“Use the 10 months to not only prepare for baby’s arrival, but also for your postpartum recovery. Have in place your ‘village’ ― family and friends who are able to help carry baby while you take a break, cook meals for you and help you with household chores. You should also cook in bulk and freeze, so that you don’t always have to depend on others for meals.”
Diana Loh, 32, designer and mum to Eli, 4.
“Hyperemesis gravidarum, an intense and prolonged morning sickness, made my pregnancy much worse than I thought it would be. It can be an isolating time, especially when you should be excited to meet your new baby. Mostly people seemed to think I was being dramatic with morning sickness. I had to endure comments like, ‘If you accept you are pregnant you won’t feel this way,’ or ‘at least you don’t work. I had to work when I had morning sickness and it was bad, too.’ Thank goodness I had a fantastically supportive husband who knew the truth. He went above and beyond to ensure I got the care I needed.”
Corrinne Chan, 35, stay-at-home-mum to Dylan, 6 months.
“That having a miscarriage is more common than we think. It should be spoken about and taken seriously, not brushed off, then followed by comments like, ‘maybe it wasn’t meant to be’.”
Diana Nuriani, 28, stay-at-home-mum to Amira, 2.
TRY, TRY, TRY AGAIN
“That you don’t always fall pregnant the first cycle you try and it can take a while. It took nine months for me to conceive my first baby and I panicked when I got my period every month. But my second baby was conceived without us even trying!”
Celeste Tan, 37, writer and mum to Sophie, 2 months, and Suzie, 3.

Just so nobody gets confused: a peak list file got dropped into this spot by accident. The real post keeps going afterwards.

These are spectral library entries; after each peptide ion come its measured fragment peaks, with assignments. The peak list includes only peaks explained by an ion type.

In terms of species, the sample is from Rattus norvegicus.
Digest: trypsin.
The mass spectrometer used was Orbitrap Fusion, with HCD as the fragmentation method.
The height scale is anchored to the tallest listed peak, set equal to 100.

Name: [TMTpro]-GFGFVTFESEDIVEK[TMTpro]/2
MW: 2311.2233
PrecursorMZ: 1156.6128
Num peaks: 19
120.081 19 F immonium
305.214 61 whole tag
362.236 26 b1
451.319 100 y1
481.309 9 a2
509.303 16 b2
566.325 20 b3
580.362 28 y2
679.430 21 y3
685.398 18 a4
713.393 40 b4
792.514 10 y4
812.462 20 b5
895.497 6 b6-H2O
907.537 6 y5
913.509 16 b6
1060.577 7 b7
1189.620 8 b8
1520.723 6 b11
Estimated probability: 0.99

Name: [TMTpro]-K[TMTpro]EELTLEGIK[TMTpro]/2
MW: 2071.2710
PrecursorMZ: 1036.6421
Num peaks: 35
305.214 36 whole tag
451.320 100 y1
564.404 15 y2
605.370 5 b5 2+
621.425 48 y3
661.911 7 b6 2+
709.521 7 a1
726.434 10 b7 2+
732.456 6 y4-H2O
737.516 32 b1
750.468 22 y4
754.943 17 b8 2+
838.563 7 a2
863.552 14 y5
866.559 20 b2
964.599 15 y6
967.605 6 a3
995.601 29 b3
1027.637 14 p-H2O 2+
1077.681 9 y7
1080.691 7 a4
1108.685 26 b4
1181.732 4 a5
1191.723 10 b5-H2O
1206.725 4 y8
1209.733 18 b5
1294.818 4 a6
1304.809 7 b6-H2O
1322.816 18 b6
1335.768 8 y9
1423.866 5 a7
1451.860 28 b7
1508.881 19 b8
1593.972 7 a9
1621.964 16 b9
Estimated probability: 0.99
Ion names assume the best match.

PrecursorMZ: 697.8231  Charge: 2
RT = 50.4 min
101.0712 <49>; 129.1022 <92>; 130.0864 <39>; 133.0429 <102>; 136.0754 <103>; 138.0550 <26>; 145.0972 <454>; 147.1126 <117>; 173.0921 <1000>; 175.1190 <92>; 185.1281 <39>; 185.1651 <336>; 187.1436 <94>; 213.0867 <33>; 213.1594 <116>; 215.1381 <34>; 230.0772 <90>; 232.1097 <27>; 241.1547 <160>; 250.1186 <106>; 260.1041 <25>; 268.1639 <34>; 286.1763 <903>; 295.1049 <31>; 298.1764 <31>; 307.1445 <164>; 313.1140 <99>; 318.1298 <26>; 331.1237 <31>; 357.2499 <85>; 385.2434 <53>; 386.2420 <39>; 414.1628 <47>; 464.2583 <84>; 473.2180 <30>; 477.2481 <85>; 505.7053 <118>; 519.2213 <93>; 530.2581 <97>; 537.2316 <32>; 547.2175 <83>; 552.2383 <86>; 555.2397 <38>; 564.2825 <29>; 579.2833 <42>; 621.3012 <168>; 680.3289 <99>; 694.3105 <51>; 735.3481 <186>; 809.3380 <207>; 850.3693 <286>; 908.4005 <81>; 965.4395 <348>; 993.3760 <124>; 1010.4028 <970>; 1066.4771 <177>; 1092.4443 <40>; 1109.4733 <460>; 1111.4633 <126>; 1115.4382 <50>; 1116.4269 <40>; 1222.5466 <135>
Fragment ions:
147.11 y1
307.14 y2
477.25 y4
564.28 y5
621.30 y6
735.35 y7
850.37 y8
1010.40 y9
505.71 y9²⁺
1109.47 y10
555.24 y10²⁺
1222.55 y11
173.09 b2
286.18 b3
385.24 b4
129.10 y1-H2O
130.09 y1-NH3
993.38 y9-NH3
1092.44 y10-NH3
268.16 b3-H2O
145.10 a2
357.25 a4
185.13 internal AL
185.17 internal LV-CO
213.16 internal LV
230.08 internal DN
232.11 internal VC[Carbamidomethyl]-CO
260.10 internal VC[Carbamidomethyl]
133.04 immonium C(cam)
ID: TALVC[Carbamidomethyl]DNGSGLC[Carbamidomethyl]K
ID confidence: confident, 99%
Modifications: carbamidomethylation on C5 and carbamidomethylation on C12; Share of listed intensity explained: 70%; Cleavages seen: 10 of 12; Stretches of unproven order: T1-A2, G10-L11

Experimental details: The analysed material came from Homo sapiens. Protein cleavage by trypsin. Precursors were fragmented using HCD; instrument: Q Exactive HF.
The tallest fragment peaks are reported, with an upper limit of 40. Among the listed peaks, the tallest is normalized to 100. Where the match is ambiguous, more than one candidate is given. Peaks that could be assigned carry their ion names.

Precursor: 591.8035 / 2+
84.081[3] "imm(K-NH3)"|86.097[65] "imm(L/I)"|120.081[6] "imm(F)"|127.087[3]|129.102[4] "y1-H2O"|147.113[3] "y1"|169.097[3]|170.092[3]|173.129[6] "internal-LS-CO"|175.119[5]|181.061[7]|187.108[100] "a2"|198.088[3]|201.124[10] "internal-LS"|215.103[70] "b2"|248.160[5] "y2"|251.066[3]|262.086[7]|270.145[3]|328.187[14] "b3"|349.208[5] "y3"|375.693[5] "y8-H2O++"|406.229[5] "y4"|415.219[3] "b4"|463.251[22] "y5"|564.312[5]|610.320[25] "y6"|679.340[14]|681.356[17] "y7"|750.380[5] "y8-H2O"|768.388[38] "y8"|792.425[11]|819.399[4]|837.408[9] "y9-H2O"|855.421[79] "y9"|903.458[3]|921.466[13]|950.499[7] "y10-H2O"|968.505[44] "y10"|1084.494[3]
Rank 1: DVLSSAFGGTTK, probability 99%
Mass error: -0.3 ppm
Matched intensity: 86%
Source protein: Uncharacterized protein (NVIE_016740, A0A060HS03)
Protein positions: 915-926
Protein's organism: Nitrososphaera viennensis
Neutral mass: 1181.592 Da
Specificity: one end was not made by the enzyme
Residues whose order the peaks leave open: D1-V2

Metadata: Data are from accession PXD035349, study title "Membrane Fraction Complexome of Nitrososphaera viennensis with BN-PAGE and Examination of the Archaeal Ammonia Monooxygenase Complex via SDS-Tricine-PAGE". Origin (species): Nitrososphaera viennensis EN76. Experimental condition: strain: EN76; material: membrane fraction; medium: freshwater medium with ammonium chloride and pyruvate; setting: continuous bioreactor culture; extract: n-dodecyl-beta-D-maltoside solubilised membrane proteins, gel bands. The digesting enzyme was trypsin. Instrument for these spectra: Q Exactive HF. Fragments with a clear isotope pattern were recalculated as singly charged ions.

“Every pregnancy is different, so don’t worry that yours doesn’t sound the same as your friend’s or you should be doing whatever it is she’s doing. In fact, your own first pregnancy will differ from your second and third, so don’t compare.”
Gillian Summers, 40, stay-at-home-mum to Joshua, 11 months, and Sienna, 4.
GLOW AND BEHOLD
“That my complexion would look so good throughout my pregnancy that I shouldn’t waste money on facials. And not to have bought an expensive pair of jeans right before I fell pregnant because I’ve never been able to get back into them ever again!”
Sharlene Tan, 40, advertising executive and mum to Kyle, 5, and Ashley, 7.
“All those ‘other pains’ that no one tells you about. Like how common it is to have pelvic pain and you will have piles in the later stages because of all the pressure from the baby and excessive blood flow throughout your body.”
Thilaga Linggam, 38, stay-at-home-mum to Jayshree, 19 months, and Yuvaraj, 6.
“That pregnancy is indeed a miracle. However hard your pregnancy might get, take a few days to feel sorry for yourself, but never stop feeling excited and in awe of what your body is doing, especially if you managed to conceive easily and without any issues. There are so many couples out there struggling to have a baby every day, paying through their noses and putting their bodies through so much just to be able to do so. So, never take your pregnancy for granted ― ever.”
Suzanne Simons, 35, media executive and mum to Liam, 3.
You may also like these reads…